While training at the gym 11-year-old tomboy Toni becomes entranced with a dance troupe. As she struggles to fit in she finds herself caught up in danger as the group begins to suffer from fainting spells and other violent fits.
Exposing her role behind the camera, Kirsten Johnson reaches into the vast trove of footage she has shot over decades around the world. What emerges is a visually bold memoir and a revelatory interrogation of the power of the camera.
A bizarre series of murders begins in Los Angeles, where people start going bald and then become homicidal maniacs. But could the blame rest on a particularly dangerous form of LSD called Blue Sunshine the murderers took ten years before?
A teenage girl with nothing to lose joins a traveling magazine sales crew, and gets caught up in a whirlwind of hard partying, law bending and young love as she criss-crosses the Midwest with a band of misfits.
The Fits is a psychological portrait of 11-year-old Toni-a tomboy assimilating to a tight-knit dance team in Cincinnati's West End. Enamored by the power and confidence of this strong community of girls, Toni eagerly absorbs routines, masters drills, and even pierces her own ears to fit in. When a mysterious outbreak of fainting spells plagues the team, Toni's desire for acceptance is twisted. Written by
"The Fits" (2015 release; 72 min.) brings the story of Toni, an 11 yr. old girl. As the movie opens, we see Toni doing push-ups and working out in the boxing gym alongside her older brother. But afterwards she watches a nearby dancer troupe doing their workouts, and it's clear Toni wants to join them. Toni's brother encourages her and it's not long before Toni enters a whole new world. To tell you more would spoil your viewing experience, you'll just have to see for yourself how it all plays out.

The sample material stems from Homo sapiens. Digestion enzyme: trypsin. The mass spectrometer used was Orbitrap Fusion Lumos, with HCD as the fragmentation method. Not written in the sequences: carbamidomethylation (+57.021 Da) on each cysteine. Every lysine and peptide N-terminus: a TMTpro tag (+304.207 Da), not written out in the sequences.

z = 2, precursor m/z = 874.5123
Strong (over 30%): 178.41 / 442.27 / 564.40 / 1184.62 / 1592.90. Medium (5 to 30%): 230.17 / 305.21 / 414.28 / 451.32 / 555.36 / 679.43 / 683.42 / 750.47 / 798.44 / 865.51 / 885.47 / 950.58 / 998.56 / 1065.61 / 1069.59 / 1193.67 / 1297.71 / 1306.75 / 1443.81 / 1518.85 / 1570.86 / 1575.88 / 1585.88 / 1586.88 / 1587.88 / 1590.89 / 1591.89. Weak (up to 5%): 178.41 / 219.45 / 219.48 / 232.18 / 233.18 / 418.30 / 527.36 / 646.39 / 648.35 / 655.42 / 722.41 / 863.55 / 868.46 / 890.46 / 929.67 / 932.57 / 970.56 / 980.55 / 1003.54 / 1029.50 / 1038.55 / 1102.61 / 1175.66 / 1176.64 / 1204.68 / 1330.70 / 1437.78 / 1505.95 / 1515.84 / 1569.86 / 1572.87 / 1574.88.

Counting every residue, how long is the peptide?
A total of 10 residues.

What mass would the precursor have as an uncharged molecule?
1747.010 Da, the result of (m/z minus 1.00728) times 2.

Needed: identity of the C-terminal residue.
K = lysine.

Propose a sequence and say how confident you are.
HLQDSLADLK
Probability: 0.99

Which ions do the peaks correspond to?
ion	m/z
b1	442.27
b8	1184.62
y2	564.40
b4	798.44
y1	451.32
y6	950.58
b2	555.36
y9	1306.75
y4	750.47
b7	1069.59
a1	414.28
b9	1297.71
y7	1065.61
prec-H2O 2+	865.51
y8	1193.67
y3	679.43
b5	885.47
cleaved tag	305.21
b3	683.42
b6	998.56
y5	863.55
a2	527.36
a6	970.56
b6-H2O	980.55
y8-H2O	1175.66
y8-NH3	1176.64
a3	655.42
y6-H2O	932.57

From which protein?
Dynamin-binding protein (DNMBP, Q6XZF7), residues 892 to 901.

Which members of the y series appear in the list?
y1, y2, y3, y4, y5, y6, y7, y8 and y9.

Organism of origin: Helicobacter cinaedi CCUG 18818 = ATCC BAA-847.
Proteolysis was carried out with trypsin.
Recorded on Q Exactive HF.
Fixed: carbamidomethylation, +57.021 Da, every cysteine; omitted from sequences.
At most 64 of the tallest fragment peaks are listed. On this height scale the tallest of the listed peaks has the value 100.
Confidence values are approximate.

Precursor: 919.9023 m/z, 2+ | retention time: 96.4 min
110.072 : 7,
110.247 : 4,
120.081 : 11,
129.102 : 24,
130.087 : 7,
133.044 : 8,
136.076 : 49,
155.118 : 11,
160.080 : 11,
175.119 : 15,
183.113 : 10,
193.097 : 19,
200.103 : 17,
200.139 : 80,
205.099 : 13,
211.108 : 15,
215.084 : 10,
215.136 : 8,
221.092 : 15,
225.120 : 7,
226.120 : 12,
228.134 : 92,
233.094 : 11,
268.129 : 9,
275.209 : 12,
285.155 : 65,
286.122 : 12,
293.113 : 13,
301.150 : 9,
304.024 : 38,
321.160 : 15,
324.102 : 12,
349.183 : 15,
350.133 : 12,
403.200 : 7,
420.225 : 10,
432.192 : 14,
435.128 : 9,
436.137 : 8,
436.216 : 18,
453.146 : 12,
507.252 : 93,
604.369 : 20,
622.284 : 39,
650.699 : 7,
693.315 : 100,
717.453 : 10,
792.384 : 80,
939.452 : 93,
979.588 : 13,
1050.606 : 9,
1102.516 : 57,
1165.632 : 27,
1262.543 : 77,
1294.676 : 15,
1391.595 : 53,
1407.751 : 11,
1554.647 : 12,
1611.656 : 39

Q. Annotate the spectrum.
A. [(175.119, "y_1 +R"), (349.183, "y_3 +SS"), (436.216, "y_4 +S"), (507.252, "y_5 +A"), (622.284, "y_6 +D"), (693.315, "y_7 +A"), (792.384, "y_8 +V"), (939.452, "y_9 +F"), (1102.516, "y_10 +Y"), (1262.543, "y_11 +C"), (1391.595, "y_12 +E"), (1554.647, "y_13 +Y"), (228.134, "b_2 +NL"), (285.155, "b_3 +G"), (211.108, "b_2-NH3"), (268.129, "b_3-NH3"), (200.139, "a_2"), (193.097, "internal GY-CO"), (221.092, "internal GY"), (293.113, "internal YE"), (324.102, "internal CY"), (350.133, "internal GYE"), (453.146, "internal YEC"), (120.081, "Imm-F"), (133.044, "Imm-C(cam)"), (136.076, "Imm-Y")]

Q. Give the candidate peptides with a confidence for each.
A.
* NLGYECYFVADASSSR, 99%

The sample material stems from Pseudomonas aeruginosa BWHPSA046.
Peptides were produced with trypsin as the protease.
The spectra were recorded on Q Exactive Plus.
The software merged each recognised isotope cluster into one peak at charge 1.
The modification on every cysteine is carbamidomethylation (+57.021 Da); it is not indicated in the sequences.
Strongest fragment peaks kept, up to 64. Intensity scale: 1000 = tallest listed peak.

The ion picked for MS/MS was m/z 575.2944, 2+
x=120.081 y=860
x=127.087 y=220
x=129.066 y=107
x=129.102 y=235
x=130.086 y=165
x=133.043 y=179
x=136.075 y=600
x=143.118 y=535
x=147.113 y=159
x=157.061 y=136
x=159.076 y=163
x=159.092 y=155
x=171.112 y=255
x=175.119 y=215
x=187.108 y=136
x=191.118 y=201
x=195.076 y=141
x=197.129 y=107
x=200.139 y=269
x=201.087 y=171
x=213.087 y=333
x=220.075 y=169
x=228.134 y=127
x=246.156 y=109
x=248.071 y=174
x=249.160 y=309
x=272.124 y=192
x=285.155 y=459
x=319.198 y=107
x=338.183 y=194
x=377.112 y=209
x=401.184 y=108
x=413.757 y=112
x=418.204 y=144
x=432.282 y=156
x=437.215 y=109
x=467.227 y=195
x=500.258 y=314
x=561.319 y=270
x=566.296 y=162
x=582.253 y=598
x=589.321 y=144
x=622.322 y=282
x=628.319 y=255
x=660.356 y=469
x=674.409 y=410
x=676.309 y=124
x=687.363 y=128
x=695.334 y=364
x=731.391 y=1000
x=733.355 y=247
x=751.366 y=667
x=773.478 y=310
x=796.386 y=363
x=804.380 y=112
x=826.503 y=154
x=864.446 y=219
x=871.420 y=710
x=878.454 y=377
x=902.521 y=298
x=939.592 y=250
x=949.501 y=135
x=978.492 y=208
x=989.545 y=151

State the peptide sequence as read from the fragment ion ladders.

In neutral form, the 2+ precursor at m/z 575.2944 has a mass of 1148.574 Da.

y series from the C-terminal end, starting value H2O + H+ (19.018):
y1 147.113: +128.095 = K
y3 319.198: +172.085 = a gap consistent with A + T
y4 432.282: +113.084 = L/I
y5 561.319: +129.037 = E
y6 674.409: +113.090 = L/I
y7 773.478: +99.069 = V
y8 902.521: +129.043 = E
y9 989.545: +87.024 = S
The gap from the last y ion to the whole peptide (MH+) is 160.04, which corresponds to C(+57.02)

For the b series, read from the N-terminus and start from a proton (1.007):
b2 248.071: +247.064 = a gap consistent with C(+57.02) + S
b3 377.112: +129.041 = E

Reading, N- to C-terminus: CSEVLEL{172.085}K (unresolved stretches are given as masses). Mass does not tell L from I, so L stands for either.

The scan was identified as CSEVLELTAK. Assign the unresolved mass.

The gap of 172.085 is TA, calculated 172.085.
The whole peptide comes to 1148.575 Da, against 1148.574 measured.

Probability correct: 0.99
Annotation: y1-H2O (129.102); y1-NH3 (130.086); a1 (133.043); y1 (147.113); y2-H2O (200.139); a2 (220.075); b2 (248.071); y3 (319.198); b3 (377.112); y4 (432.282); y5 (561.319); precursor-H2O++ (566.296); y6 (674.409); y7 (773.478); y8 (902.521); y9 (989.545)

Couple of comments: this is the debut full-length feature from writer-director Anna Rose Holmer. Here she picks a familiar topic (coming of age, fitting in and social acceptance), but Holmer brings it in a unique way, focusing on an 11 yr. old girl whom we watch as she tries to find her way. There is no dialogue to speak of during the first 20-25 minutes of the movie. Instead, we decipher all we need to know from Toni's face and body expressions. Newcomer Royalty Hightower as Toni as an absolute sensation. Did I mention that the entire cast of this film is African-American? (Interestingly, Holmer herself is not.) The movie is set entirely in Cincinnati's gritty West End neighborhood (much of the film being set at the Lincoln Community Center). As a complete aside, I also noticed in the opening credits that the movie is presented by the Biennale di Venezia, yes, the famous arts fest. Bottom line: "The Fits" is an abstract, yet very real comment on a young girl's coming of age, dealing with social acceptance and related challenges.
The movie opened recently at my local art-house theater here in Cincinnati. The Tuesday evening screening where I saw this at was PACKED, to my great (but pleasant) surprise. The fact the movie was shot here surely had a lot to due with it. Equally surprising was to see how many young kids were in the audience. If you are on the fence, perhaps because the movie's short running time, please do yourself a favor and check this out, be it in the theater, on VOD or eventually on DVD/Blu-ray. You will thank me later.
20 of 24 people found this review helpful.
Was this review helpful to you?